Scott Dixon: Drivers won't notice IndyCar aeroscreen inside car

David Malsher
Autosport
Dixon: Drivers won't notice aeroscreen in car
Dixon: Drivers won't notice aeroscreen in car

Scott Dixon says the Red Bull Advanced Technologies aeroscreen will have no impact on the vision of IndyCar drivers after taking part in an intensive test of the device.

IndyCar formed a partnership with the technology arm of the Red Bull Formula 1 team to evolve its cockpit protection system following the introduction of the Advanced Frontal Protection.

Scroll to continue with content
Ad

Dixon tested IndyCar's first foray into cockpit protection with an aeroscreen designed by PPG.

The five-time IndyCar champion has now trialled a simulated prototype version at Dallara's Speedway base in Indianapolis on Tuesday.

Dixon said: "Everything went smoothly. "Additions on this were cooling pieces and a screen anti-fog system, so they were checking the line of sight wasn't impeded by any of these.

"To be honest, it felt very like the current car, visually, where you look out at the AFP [Advance Frontal Protection device].

"We went through [simulations of] Indy, Texas, Iowa, Barber and Long Beach, and no issues."

Dixon suggested the cockpit view has been helped by the fact that drivers sit so low and focus primarily into the distance head-on.

Dixon: Drivers won't notice aeroscreen in car
Dixon: Drivers won't notice aeroscreen in car

He suggested once drivers adapt to looking through a screen, the Halo-like framework will make little difference to a driver's viewpoint.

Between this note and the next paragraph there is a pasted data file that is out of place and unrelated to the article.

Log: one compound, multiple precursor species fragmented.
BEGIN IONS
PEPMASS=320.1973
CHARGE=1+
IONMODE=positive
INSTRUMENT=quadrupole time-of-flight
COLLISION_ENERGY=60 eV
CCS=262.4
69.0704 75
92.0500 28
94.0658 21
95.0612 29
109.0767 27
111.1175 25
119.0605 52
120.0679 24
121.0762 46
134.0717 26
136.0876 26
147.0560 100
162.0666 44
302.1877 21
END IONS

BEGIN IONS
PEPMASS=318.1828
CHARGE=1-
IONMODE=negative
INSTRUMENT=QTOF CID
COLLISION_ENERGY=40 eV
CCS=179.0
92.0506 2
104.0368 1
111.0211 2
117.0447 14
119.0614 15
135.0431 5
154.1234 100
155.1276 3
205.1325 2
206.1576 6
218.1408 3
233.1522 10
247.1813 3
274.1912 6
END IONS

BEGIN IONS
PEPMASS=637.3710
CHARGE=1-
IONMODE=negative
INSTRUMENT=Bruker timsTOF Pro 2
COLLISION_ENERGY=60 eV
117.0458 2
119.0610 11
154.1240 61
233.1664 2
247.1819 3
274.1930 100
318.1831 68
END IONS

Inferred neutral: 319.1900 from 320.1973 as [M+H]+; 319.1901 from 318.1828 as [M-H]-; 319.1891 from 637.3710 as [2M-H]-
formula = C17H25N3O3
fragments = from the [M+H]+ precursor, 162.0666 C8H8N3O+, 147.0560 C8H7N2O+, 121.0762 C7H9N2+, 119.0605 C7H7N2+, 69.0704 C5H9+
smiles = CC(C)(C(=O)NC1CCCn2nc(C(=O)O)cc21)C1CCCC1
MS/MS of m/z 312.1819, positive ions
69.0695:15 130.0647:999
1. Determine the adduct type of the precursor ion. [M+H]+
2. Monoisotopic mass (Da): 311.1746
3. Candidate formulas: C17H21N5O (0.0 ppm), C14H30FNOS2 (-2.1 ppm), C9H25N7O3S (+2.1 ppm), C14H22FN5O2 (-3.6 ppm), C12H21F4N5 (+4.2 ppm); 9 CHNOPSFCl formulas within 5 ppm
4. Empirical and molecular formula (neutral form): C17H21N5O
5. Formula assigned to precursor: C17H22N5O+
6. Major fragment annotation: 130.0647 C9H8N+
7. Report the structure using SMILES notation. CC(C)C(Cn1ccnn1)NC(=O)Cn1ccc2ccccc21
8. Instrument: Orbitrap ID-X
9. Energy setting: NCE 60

"Honestly I think it's going to be almost exactly the same as what we have," he said.

"Unless you look up, and look where you [normally] don't, you're not going to notice it.

"The AFP is [already] pretty high and this is exactly where your line of sight currently is - the new system is exactly the same thickness.

"Getting in the car is the only difference that we'll notice, and once you're belted in, visually it will be almost exactly the same."

Dixon also said previous concerns over cockpit protection systems such as the line of sight on ovals had been checked off.

"The biggest concern - which was a bit of a myth and I'm not really sure how it got started - was the Halo and how it would not be useful on an IndyCar because of the line of sight on ovals such as high-banked stuff like Texas," said Dixon.

"Definitely with this design [it] doesn't impede that. "The next thing was the visual distortion, but with what we've run in the past with the aeroscreen [the PPG version], making sure we got the angles and the way they apply [the screen] to the frame, there have been no issues.

"Then you come up with different references of things like fogging, but I believe it is going to have an anti-fog system which will help, and once we get it running they'll start looking at tear-off devices.

"Distortion and visuals is the biggest thing for any driver, making sure that it's not going to impede your vision or there being a possibility of you not seeing something as quick as you normally would, or not seeing the flagstand.

"But those are all ticked off - no issues there."

Dixon also confirmed that there had been tests on the increased weight in the centre of the car to check its impact on handling.

Get unlimited access to the world’s best motorsport journalism with Autosport Plus

What to Read Next